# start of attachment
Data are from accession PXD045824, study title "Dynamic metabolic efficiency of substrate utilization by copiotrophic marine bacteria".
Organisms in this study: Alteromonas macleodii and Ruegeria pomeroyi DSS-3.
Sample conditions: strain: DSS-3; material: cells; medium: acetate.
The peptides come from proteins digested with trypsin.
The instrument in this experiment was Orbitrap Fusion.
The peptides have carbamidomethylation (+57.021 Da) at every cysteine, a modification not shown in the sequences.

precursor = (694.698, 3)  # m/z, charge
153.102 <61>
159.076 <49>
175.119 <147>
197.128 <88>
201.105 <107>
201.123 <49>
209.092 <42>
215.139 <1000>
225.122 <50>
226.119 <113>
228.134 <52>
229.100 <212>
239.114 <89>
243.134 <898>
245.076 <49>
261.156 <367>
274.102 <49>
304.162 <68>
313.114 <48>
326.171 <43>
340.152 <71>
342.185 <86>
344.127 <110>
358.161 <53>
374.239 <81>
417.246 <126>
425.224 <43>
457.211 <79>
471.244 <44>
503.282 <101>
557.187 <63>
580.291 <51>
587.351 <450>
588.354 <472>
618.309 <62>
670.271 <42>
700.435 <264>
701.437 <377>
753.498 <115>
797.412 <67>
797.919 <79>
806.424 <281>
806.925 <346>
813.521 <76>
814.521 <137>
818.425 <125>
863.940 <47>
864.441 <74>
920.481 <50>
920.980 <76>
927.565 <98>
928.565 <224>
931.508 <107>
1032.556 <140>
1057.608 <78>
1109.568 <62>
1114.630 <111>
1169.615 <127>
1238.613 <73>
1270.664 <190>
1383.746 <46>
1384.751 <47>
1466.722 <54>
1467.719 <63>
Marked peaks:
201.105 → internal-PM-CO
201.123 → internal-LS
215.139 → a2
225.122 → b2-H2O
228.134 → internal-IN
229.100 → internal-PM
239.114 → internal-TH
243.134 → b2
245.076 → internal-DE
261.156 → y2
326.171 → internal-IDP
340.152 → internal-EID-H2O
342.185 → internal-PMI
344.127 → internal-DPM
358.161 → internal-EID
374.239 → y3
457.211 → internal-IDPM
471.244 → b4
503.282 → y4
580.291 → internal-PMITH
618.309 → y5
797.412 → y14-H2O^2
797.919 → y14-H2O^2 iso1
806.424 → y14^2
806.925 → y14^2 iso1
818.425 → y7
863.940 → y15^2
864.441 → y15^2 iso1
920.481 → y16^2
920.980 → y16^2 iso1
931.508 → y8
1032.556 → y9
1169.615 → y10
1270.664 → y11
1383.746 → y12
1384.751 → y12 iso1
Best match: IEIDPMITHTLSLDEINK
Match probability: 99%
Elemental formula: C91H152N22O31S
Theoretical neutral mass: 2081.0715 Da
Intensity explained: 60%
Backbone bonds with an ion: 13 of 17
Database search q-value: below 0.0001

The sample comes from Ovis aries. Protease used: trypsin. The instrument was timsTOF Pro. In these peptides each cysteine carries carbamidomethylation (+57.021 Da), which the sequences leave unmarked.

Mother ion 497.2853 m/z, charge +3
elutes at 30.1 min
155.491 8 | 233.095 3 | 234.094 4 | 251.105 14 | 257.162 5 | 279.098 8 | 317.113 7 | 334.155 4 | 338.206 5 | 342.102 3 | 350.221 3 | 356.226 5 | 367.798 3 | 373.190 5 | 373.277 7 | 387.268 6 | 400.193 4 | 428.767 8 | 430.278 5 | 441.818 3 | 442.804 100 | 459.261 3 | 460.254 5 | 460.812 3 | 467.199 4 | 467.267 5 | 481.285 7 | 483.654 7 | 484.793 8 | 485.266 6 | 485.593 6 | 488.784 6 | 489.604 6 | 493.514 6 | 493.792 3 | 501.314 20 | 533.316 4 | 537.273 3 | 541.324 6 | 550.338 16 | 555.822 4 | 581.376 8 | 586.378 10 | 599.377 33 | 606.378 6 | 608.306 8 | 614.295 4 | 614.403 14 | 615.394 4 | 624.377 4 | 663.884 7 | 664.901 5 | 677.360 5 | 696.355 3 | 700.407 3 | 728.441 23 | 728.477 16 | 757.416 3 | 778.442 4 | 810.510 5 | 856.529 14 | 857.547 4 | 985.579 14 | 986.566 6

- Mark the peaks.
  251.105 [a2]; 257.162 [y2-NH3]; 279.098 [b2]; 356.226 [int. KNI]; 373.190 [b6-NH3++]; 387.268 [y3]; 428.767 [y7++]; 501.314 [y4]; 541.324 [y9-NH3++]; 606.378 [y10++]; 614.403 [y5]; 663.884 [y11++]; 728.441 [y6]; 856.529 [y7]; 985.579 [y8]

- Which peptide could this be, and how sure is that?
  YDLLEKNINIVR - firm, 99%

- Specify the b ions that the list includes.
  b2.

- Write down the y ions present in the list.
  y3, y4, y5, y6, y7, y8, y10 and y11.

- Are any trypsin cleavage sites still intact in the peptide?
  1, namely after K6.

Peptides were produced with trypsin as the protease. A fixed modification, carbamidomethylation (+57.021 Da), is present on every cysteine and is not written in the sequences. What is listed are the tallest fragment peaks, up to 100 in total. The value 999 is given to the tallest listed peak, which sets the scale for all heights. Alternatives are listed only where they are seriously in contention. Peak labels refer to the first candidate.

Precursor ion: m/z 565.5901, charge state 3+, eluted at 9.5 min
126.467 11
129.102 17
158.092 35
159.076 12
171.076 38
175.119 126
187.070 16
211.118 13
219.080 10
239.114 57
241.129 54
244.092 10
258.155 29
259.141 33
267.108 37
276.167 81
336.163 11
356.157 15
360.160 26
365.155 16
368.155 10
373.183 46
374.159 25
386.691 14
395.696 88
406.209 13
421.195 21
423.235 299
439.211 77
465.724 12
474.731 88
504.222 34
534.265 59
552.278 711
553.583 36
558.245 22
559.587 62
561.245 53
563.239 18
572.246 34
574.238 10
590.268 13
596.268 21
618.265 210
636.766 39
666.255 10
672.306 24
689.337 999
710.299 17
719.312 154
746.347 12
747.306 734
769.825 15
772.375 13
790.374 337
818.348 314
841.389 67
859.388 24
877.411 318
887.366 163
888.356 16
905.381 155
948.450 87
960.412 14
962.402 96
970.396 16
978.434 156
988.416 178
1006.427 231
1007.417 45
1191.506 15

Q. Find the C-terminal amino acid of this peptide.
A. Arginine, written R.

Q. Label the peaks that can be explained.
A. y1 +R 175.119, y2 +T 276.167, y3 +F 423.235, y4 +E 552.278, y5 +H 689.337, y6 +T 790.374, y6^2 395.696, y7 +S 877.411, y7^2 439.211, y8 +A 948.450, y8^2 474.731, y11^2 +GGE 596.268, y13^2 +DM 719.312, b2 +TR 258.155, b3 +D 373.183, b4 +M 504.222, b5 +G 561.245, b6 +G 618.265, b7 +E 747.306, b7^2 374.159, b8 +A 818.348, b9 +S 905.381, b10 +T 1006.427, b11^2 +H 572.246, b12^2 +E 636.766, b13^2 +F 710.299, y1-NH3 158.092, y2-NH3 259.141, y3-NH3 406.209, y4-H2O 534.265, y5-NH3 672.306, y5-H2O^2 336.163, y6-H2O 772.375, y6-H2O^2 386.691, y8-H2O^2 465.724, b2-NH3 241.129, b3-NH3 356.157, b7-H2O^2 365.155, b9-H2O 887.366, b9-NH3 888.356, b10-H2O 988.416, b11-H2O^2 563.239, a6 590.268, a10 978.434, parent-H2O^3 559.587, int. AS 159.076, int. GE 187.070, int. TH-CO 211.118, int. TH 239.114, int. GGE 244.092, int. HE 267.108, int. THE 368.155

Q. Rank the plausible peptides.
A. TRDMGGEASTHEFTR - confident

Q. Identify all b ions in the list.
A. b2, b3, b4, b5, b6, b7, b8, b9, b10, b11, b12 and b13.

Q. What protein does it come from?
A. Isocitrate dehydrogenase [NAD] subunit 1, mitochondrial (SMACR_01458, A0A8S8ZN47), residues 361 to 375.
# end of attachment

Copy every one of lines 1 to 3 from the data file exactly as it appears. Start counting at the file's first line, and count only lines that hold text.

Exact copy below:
Data are from accession PXD045824, study title "Dynamic metabolic efficiency of substrate utilization by copiotrophic marine bacteria".
Organisms in this study: Alteromonas macleodii and Ruegeria pomeroyi DSS-3.
Sample conditions: strain: DSS-3; material: cells; medium: acetate.